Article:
• This beautiful old station is a national asset and worthy of safeguarding for future use. It is against the letter and spirit of the regulations to just allow it to be plundered. The fact that is owned by an SOE which is permitting this devastation is cause for greater concern as any state or state owned institution should be setting a good example in these matters.
    It could surely be rented out for business use and produce income but the SOE does not seem to care about that either.
  • This is a dreadful shame on Grahamstown to allow this heritage building to be vandalised.
  • This is atrocious what is happening. We need to stand together and do what is right. Let us not destroy the history of our country !!!
  • This is definitely worth preserving and restoring. Could provide a rich and lucrative tourist offering.
  • This is the MOST THRILLING news to hear - CONGRATULATIONS on your Petition - it will definitely get the required review and support by everyone - GOOD LUCK
  • This magnificent entity is now a disgrace to Grahamstown. The municipality should stop hiding away and step forward. Nearly 200 years of history..... left to rot!!!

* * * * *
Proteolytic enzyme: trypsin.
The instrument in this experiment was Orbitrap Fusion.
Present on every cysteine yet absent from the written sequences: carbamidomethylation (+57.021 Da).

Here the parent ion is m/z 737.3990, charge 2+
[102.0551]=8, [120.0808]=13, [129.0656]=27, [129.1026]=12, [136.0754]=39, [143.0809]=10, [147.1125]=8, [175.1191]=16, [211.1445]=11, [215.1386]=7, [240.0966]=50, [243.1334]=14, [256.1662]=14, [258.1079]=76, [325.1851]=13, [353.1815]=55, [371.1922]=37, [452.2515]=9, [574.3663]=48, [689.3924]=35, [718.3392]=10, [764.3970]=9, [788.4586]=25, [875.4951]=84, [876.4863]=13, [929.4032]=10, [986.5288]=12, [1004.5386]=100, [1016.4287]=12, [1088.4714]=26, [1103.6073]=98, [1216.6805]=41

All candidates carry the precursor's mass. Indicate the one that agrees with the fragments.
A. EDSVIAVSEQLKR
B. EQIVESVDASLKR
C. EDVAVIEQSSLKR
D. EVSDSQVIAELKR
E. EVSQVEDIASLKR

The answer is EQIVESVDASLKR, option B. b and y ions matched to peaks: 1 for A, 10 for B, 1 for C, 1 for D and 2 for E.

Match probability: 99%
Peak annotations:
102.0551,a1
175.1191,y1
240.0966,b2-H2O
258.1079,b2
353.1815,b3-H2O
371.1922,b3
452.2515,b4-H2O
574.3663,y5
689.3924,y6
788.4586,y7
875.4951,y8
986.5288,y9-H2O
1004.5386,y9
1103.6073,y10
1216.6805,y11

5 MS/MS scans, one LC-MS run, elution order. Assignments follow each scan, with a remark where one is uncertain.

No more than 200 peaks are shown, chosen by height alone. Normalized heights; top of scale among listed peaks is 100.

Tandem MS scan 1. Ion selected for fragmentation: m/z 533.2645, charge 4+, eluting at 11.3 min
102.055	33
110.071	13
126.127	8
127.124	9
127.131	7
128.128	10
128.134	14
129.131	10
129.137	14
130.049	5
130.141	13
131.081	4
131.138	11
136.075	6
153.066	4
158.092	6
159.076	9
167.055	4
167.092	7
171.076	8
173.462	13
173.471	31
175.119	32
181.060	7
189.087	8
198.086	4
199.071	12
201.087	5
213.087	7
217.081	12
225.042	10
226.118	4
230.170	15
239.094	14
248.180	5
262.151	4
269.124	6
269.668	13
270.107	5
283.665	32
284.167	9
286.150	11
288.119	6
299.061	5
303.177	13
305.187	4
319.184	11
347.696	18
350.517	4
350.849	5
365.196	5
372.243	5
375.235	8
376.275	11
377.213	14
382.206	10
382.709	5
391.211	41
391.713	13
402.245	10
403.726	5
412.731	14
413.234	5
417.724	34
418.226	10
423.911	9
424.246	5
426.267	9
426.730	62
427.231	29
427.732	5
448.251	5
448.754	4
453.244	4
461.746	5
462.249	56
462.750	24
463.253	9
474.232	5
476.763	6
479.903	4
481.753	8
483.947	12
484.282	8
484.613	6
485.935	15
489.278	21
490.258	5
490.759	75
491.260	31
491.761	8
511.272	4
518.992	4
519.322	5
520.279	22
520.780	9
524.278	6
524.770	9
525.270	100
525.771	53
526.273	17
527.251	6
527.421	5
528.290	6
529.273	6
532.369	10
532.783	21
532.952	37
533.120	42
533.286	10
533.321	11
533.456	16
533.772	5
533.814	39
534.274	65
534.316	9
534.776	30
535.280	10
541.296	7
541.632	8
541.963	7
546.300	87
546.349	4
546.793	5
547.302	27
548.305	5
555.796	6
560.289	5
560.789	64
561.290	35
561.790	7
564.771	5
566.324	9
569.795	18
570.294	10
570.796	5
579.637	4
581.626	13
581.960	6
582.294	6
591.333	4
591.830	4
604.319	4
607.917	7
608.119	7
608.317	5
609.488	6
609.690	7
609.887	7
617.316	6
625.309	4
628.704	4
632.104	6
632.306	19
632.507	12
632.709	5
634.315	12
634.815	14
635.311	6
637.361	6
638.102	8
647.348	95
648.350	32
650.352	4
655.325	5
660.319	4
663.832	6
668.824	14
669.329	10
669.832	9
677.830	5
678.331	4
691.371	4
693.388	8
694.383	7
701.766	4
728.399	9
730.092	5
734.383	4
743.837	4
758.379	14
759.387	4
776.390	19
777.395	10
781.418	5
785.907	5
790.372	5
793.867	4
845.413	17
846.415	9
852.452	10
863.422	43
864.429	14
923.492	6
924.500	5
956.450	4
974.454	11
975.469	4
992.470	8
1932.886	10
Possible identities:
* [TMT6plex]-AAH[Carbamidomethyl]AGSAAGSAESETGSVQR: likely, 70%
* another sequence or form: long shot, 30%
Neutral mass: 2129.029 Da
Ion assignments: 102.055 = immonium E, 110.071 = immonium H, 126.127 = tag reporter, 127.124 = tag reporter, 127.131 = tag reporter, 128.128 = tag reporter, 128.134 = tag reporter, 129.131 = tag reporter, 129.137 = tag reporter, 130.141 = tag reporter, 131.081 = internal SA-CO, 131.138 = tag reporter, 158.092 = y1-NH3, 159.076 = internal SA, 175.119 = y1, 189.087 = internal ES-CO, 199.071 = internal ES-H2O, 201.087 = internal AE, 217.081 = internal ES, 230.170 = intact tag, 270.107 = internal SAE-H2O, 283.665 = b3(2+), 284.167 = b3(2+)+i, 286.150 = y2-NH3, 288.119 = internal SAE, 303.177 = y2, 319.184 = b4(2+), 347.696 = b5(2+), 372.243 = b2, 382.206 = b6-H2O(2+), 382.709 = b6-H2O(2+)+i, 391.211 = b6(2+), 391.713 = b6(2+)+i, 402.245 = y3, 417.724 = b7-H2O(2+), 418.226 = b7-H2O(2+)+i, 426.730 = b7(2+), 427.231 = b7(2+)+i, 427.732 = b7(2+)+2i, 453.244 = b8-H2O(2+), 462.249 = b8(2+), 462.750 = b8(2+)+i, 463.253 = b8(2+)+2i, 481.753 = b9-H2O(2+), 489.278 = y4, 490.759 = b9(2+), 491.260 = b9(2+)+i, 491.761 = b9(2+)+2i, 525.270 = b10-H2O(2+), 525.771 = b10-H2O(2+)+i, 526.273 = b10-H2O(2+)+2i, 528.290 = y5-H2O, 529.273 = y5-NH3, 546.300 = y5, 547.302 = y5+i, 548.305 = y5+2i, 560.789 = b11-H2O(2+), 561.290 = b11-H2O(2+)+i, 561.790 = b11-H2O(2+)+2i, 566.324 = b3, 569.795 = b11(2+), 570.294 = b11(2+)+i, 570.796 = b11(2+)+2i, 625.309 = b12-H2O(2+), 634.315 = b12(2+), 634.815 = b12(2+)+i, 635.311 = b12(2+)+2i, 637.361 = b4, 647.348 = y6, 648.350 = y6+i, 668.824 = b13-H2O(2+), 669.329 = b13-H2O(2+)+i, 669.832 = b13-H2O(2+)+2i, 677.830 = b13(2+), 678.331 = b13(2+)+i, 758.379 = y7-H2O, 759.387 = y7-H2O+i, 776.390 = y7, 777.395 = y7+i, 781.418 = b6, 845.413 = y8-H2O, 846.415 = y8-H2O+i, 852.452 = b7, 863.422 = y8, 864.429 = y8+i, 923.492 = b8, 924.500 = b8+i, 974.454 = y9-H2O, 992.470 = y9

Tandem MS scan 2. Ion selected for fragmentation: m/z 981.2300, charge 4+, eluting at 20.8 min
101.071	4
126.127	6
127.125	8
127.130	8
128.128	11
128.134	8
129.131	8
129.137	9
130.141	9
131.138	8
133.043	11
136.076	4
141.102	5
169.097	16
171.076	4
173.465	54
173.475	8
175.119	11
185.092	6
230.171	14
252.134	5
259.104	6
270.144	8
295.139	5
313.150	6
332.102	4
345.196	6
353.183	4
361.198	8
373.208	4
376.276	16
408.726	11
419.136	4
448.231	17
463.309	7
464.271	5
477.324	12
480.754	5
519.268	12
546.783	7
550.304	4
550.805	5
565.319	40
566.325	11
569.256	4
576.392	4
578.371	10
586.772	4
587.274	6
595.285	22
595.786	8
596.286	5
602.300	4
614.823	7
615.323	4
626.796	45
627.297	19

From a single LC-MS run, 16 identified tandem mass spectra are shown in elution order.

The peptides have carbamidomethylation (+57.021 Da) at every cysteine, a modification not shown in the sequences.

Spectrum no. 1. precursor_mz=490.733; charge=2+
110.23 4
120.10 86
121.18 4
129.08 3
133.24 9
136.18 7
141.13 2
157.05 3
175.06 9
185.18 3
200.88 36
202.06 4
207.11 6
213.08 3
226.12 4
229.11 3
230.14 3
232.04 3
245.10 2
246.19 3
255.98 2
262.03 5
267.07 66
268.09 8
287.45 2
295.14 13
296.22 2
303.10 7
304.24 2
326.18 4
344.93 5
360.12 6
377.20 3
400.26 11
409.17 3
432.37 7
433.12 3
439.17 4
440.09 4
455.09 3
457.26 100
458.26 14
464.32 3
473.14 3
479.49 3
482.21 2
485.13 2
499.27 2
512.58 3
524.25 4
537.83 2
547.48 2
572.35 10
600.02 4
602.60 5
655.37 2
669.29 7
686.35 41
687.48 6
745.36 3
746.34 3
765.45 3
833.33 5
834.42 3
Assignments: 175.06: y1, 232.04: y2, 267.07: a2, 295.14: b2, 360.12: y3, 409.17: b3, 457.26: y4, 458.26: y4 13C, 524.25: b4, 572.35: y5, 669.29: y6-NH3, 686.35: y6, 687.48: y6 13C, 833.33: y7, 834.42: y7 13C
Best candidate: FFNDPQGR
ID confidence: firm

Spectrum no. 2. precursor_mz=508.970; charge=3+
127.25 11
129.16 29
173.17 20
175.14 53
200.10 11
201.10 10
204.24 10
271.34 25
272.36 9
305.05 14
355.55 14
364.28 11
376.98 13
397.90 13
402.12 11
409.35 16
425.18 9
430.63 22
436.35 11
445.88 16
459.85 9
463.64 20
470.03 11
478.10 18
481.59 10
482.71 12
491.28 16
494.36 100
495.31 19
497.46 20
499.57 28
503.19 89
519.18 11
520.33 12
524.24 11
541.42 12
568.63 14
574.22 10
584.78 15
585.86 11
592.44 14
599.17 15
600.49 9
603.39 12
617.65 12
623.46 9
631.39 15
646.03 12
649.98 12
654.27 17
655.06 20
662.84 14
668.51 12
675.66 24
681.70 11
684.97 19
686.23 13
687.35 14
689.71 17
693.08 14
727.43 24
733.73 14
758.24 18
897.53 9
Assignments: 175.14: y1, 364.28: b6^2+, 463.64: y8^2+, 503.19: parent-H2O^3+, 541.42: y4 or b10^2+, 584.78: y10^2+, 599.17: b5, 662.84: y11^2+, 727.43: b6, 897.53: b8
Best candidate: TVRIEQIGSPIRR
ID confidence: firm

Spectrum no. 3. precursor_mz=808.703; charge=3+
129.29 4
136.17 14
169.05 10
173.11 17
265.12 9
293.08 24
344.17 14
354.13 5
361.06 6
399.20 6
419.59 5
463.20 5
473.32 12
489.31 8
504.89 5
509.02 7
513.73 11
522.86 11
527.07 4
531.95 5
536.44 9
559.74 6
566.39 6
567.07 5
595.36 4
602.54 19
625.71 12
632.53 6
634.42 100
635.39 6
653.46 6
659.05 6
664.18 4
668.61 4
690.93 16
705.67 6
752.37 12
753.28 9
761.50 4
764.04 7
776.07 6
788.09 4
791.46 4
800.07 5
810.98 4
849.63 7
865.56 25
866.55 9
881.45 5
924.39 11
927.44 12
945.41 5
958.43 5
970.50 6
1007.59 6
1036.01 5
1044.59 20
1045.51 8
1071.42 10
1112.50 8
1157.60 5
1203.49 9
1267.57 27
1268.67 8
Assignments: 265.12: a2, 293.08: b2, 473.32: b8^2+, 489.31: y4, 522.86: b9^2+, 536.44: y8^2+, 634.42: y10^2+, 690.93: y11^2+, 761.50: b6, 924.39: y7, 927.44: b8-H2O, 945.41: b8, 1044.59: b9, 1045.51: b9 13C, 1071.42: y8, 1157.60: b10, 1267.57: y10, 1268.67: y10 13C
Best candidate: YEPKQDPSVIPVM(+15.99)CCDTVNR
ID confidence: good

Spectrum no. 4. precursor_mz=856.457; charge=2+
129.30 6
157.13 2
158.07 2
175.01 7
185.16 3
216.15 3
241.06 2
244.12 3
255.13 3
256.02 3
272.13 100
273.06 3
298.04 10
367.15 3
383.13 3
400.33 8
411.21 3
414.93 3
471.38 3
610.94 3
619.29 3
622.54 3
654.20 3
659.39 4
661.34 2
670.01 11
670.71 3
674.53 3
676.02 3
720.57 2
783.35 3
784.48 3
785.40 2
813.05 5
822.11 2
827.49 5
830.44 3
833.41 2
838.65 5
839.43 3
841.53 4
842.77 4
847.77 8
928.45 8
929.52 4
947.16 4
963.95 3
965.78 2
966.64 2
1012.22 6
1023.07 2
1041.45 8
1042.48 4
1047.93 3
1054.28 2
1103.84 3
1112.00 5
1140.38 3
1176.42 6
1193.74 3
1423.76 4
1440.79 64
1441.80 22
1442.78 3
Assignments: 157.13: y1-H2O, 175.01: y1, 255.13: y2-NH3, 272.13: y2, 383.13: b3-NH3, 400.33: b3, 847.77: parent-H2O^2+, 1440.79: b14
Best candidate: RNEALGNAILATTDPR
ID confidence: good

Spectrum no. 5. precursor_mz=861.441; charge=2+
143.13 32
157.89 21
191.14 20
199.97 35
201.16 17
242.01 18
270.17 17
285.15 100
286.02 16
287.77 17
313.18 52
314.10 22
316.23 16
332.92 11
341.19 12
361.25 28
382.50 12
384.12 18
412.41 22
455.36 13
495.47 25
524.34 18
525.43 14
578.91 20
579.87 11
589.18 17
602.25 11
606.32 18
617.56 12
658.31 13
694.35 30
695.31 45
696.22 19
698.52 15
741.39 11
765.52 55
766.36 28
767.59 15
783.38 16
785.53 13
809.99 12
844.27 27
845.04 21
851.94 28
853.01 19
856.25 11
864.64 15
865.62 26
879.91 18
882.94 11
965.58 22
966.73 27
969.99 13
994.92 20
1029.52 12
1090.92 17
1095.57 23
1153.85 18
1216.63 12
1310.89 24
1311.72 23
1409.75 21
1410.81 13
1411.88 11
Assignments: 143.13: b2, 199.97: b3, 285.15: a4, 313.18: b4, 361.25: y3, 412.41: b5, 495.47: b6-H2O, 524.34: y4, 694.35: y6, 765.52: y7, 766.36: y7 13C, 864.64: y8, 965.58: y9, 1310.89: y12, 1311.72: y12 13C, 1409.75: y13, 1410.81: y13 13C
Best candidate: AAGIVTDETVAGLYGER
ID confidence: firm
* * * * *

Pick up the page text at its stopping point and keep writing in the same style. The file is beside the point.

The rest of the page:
• Transnet and affiliates have been dereclict in their duty in maintaining the railway infrastructure in this country. The fate of this magnificent old station is a symptom of a nation wide problem. As fuel prices rise there may be a good chance that rail will once more come into its own again and Transnet will rue the day they did not perform routine maintainance and monitoring instead of facing the massive expense of starting from scratch. The fact that they could not care about their own heritage sites is also shocking. If they could not care less, why did they agree to the declaration?
    Very disheartened by the state of the railway station as it is now.
  • We need to save this beautiful building before it falls down!!!